Have you seen this term creeping into the financial vocabulary? Got to love the English language – we are so creative with making up new terms.
We get told all the time renting is dead money. Wasted money. You are paying off someone else’s wealth strategy. Owning your own property is almost always the better financial decision, if you can afford it.
BUT … rentvesting – renting where you want to live and investing in a property elsewhere – can be a better option.
Rentvesting has been around for a while. It really is not something new. The act of renting while paying of investment property has just been given a name. It is being talked about more because of the conversations around housing affordability.
Before you do anything that may upset your creating a wealthy life apple cart, you must arm yourself with knowledge, so you are always making an informed decision. That means knowing the advantages and disadvantages of rentvesting.
- Live where you want
If you can’t afford to buy where you want to live, you might be able to rent there and still have your money in the property market. Additionally, as rental yields tend to decline when property values increase, you may be able to afford to rent a bigger/better property than you could afford to buy.
- Better profits
The property you want to live in will not necessarily be a good investment property. You can make your money work harder by buying based purely on investment potential, i.e., a smaller, higher yielding property where capital values are rising.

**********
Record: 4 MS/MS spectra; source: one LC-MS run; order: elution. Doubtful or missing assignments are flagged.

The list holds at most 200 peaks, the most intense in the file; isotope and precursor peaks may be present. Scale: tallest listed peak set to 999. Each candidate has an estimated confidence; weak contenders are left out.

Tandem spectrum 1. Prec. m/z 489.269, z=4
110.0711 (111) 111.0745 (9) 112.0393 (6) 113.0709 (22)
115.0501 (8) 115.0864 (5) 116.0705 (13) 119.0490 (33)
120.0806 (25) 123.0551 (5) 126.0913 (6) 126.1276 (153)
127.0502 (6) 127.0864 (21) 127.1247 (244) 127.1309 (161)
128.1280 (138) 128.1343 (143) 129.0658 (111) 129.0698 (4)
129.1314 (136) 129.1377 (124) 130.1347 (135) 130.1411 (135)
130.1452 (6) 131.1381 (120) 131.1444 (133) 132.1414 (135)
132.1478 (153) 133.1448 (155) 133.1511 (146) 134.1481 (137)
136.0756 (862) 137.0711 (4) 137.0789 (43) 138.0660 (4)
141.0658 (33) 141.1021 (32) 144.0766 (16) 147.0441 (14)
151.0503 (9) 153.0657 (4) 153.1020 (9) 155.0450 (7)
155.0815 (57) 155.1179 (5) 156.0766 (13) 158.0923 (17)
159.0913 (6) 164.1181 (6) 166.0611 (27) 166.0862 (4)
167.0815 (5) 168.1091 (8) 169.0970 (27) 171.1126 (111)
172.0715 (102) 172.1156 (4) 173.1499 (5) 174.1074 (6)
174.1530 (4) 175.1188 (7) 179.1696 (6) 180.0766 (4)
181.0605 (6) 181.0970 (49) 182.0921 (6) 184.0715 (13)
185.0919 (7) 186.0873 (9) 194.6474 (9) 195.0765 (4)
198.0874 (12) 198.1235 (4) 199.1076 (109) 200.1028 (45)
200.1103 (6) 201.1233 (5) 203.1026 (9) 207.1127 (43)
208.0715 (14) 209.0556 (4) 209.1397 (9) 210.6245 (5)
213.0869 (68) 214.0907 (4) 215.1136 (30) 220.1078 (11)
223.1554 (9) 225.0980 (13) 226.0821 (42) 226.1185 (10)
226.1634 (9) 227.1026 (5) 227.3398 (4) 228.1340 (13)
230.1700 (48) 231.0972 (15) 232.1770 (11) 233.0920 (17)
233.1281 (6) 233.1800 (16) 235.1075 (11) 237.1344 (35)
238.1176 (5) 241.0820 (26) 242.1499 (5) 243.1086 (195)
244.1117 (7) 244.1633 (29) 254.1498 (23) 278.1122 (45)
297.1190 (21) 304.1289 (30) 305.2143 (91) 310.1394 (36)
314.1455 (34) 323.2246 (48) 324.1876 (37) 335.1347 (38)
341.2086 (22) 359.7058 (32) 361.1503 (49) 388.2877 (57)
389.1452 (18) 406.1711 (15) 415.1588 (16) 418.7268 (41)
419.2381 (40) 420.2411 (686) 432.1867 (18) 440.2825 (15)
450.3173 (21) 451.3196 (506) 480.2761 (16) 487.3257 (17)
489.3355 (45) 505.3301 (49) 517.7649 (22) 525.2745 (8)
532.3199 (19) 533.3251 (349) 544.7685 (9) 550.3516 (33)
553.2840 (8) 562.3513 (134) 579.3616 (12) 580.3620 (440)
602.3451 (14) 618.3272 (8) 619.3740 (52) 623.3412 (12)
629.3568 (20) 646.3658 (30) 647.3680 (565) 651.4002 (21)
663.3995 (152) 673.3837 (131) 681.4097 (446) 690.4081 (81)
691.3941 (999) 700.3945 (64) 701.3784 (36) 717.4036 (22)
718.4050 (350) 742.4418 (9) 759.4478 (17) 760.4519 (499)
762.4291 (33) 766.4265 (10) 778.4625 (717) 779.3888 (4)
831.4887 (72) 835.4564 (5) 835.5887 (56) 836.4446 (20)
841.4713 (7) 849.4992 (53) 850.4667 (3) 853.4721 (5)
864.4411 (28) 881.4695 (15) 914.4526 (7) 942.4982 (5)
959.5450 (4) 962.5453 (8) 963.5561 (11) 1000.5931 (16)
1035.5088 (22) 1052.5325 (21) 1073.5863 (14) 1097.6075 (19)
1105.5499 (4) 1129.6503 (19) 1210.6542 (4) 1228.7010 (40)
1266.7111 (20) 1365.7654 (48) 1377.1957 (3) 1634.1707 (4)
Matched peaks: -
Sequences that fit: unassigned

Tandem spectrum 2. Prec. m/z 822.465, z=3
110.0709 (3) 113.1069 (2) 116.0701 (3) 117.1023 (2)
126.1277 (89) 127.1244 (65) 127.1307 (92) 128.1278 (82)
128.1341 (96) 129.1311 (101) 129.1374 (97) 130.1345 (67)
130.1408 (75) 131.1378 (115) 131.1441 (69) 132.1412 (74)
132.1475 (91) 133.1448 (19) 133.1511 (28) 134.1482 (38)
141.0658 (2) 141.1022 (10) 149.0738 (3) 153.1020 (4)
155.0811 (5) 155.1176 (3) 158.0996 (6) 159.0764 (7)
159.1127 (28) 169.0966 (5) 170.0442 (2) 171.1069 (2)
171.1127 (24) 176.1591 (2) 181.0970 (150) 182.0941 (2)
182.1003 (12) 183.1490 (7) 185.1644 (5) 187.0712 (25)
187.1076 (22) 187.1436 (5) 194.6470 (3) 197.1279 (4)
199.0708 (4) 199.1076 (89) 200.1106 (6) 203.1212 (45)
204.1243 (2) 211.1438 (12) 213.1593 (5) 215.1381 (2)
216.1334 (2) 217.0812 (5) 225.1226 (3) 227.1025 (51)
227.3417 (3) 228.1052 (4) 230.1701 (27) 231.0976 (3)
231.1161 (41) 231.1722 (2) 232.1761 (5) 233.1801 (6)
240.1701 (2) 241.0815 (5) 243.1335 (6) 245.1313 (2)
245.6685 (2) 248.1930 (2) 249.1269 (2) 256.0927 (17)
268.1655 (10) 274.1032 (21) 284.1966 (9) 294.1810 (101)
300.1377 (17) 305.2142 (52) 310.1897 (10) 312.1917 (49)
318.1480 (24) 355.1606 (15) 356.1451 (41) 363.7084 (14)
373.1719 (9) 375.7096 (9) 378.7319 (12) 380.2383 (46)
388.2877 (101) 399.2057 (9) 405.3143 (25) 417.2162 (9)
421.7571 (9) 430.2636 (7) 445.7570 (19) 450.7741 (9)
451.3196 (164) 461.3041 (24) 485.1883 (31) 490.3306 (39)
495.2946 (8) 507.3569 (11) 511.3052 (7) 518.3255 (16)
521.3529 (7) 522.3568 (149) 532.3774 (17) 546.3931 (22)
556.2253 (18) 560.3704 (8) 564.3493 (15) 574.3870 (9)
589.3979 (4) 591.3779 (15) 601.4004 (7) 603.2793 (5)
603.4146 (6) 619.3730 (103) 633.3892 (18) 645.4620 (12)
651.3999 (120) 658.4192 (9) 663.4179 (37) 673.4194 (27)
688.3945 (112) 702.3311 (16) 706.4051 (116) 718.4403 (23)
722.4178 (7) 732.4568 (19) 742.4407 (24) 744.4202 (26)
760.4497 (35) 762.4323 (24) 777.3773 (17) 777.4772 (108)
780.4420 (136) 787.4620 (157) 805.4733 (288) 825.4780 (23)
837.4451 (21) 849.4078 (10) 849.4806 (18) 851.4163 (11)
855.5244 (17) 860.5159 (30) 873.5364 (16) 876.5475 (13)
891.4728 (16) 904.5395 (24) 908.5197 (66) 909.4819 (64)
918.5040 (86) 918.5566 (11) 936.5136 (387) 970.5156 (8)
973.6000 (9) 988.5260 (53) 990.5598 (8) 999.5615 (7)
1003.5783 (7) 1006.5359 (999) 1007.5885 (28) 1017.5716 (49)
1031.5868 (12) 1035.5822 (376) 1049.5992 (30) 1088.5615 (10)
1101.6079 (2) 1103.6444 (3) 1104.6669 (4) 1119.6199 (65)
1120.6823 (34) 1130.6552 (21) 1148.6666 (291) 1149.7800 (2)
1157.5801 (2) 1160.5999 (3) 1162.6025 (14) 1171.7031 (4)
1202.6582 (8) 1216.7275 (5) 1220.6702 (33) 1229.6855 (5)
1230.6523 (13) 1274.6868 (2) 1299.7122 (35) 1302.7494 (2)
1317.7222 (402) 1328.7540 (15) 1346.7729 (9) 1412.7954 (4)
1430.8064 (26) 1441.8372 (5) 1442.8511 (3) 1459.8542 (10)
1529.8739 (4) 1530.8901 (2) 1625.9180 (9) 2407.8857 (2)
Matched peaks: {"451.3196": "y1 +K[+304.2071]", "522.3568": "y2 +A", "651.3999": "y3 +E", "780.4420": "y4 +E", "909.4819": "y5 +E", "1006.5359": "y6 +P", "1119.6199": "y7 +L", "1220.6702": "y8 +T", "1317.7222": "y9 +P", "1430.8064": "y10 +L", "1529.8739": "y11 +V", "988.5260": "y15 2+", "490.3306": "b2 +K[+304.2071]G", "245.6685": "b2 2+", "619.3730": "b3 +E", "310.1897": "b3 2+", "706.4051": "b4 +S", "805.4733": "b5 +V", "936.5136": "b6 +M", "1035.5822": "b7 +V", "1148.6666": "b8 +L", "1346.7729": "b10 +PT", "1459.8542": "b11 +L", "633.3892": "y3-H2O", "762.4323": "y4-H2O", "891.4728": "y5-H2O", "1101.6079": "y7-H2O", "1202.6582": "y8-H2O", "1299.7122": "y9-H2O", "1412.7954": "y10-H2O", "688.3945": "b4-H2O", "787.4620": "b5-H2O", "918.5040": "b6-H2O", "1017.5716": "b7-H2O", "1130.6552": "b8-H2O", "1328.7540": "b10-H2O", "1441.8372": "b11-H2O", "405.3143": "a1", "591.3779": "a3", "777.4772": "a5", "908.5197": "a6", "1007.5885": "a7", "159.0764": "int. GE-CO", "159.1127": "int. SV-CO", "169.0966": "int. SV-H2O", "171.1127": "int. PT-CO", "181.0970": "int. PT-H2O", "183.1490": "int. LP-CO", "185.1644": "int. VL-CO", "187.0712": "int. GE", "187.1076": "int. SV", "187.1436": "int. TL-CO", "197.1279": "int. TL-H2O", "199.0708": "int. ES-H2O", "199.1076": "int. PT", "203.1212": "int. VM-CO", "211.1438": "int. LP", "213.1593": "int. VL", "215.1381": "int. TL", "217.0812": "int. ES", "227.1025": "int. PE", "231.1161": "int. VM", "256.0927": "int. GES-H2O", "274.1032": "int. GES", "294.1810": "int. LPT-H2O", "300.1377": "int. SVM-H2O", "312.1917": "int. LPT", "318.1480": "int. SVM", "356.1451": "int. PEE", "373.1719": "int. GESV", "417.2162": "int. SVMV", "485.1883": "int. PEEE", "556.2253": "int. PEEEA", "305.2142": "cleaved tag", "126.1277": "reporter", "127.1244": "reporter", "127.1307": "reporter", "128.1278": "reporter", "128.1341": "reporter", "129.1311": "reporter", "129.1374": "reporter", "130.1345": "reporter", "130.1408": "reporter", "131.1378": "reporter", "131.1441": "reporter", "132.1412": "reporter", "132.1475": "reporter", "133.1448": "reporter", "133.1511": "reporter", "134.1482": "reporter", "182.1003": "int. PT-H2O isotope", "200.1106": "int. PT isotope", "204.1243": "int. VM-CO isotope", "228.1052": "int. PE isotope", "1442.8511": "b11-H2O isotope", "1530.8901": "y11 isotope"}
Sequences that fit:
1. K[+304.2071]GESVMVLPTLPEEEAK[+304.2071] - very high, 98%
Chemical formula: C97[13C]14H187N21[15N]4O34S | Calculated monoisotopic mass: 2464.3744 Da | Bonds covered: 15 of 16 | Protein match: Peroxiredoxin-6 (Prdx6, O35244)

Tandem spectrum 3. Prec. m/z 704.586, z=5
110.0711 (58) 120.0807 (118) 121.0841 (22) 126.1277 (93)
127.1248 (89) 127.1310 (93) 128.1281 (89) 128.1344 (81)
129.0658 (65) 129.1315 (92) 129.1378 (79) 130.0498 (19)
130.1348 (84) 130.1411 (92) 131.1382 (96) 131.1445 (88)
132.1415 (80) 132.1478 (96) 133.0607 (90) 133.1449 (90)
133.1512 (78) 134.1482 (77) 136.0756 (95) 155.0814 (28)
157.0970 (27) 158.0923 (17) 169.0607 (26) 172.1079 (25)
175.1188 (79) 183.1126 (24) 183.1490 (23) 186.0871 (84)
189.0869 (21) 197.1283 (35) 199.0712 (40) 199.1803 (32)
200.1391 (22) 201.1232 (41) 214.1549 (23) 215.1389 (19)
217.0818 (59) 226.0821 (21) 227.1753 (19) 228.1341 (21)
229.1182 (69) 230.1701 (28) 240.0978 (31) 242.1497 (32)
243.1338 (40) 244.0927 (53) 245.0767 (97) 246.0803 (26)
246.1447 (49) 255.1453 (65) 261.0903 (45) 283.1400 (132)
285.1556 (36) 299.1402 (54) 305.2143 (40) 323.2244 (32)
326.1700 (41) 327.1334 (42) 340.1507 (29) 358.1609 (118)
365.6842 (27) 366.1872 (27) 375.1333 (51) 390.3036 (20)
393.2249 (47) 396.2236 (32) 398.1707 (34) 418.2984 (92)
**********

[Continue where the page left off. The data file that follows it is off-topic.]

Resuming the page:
- Your property generates income
You are collecting rent to help pay for your investment, and you are ideally achieving capital growth – eventually, your investment should start to sustain itself.
- Tax deductions
You can’t claim deductions for payments on your principal place of residence, but interest repayments on an investment property are fully tax deductible, which can lead to considerable savings.
- No entry and exit costs
You lose about 8% of your asset’s value every time you buy and sell; the costs associated with moving while renting are almost negligible in comparison.
- Where you live is not as permanent
This may be especially appealing for young families, as needs change when children get older – and you may want to trade up or relocate for schools, etc.
- Adjust budget
You can always upgrade or downgrade your rental for a few years depending on your current situation and what you want to spend your money on.
- It’s always temporary – some people just want the ‘Great Australian Dream’.
- You can’t personalise a rental space.
- There may not be many properties available to rent in the mid to high end of the market.
- It’s hard work moving to a new house, and may mean changes to the familiar life you are used to.
Need help weighing up the pros and cons … drop me a line and we can talk about what will work for you. Email me firstname.lastname@example.org